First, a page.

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Discussion Starter #1
I'm looking at getting a silver R&C soprano: has anyone owned one of these for seveal years, and if so, how hard is it to keep it untarnished?
I know about the 3M strips and general care, but would like to know how much time I can expect to be spending on this issue?

Thanks, Leon
 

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Kinda on the same topic, do the 3m silver saver strips really work?
 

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"Elbow Grease," if only it was sold in a bottle.
 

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Simon Weiner said:
UHHHH UMMMMM I SELL THAT. 5oz BOTTLE FOR $39.95 How many would you like?:D :cool:

Just because it looks like Vasoline doesn't mean it is.:twisted:
...Just need your credit card number.

And being from New York I bet you got a bridge to sell me too.
 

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jmartin said:
Kinda on the same topic, do the 3m silver saver strips really work?
Actually they do, to an extent. (I use the Haggerty branded kind.) Still better is to wrap your horn in silversmith's cloth.

You may want to read this thread and the link I posted there.
 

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jmartin said:
...Just need your credit card number.

And being from New York I bet you got a bridge to sell me too.
Yeah I do. Wht you lookin fo? Old OR Vintage or Just new? Aint got to many of the last, but for you guy.... Ill do my best. How yous Doin?:D
 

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Discussion Starter #10
Wow, more than I ever want to know. Bottom line, if I take good care of the horn (strips etc.), will a major cleanup be a yearly thing, monthly, how often?
 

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segaleon said:
Wow, more than I ever want to know. Bottom line, if I take good care of the horn (strips etc.), will a major cleanup be a yearly thing, monthly, how often?
It really depends on your environment. For example, people living on Islands near the equator have a heck of a time with bare-metal saxophones, but I guess that's a trade-off they don't mind...

If you take care of your horn (silversmith's cloth, strips, etc.,) and have "reasonable" environmental issues, and you use a "little" elbow grease every 6 months or so, you will probably not need to send if off for a major clean-up for several-to-many years. You might not need to send it off until you're in need of new pads.

If you do the bare minimum (just strips for example), you may need to send it off every 12-24 months depending on your level of comfort with the tarnish that's starting to build.

...it's very subjective.
 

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Discussion Starter #13
Thanks

Sounds reasonable, and a small price to pay for a good sound and good looking horn: I know some threads here end with "It's all about sound", but beauty is multi-modal... Thanks again for the tips.
Leon
 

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Forum Contributor 2007-2012, Distinguished SOTW Te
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Also depends on the quality of the silver plate. I've got a Chinese made flute I bought for about $200 that plays great, but it turns brown in about two weeks. I also have a 1938 Keilwerth that has been on my stand for a few months now, and hasn't developed any tarnish I can detect.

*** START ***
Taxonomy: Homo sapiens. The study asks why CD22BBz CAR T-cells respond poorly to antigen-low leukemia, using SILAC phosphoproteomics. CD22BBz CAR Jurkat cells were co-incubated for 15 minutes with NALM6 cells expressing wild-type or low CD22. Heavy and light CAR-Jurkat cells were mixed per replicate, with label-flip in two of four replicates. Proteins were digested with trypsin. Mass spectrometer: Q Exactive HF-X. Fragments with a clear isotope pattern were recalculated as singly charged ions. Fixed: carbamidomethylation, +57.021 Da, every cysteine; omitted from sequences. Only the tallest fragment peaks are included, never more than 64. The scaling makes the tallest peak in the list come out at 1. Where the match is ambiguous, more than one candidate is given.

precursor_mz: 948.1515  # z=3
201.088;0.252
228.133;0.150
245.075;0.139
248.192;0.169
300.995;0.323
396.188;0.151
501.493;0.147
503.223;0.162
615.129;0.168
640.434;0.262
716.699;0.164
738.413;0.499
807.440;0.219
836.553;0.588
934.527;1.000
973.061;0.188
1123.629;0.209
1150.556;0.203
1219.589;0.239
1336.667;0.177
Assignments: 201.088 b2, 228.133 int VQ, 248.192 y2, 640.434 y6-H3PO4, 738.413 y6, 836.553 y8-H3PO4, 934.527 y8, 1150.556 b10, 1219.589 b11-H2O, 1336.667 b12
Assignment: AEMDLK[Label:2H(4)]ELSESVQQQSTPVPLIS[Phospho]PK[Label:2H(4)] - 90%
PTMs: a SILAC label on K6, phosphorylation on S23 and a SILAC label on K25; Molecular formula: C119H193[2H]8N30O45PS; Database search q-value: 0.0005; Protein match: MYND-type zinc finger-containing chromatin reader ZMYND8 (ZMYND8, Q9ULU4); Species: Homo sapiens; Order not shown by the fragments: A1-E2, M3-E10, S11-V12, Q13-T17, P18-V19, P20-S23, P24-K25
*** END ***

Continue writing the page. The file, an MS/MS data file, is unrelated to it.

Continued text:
Those 3M strips do work, provided you change them every few months. They only help though- they will not keep your horn from ever tarnishing.
 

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"King In The Castle" & Distinguished SOTW Member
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If your silver-plated horn tarnishes, get some silver-polishing cream from a music store and that will make it look like new.

If the tarnish is really bad, I'd recommend a metal-polishing paste (it looks and feels like toothpaste) called Autosol. This thing can remove a lot of dirt and what not from metals, plastics, and almost anything that needs some polishing.

After using Autosol, I would recommend using some silver-polishing cream (Yamaha, or Towntalk brands).
 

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If the Autosol you can buy is anything like what I bought in the UK, DO NOT use it on silver plate!!!!

It is great as a metal polish on bare brass, copper and chromium plate, but is MUCH too abrasive for silver...... unless you really wanted a copper horn and wish to remove the silver ;)

Also best not to use anything, such as cream, which is likely to get into the nooks and crannies..... try an impregnated silver cloth, and cotton buds/Q-tips for the fiddly bits.

Too much trouble for me..I want a 24k plated horn next :)
 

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I emphasized that if a horn is really badly tarnished because of its old age, the Autosol can get the rust and dirt out. I have used it on several old, beat-up horns (including trumpets), and it really revitalized their looks; it did not peel the plating as you have suggested.

Silver cream is fine, but not to be used all the time - as long as one keeps cleaning a horn after use everytime with a clean cloth. Every two months or so, when I notice that my Leblanc clarinet gets a little purple on its silver-plated keys, I use a little cream, and it is shiny like new again.

Each to his own! I have only shared what works for me. If you don't like it, don't do it, but there is no point making fun of a sincere suggestion, OK?
 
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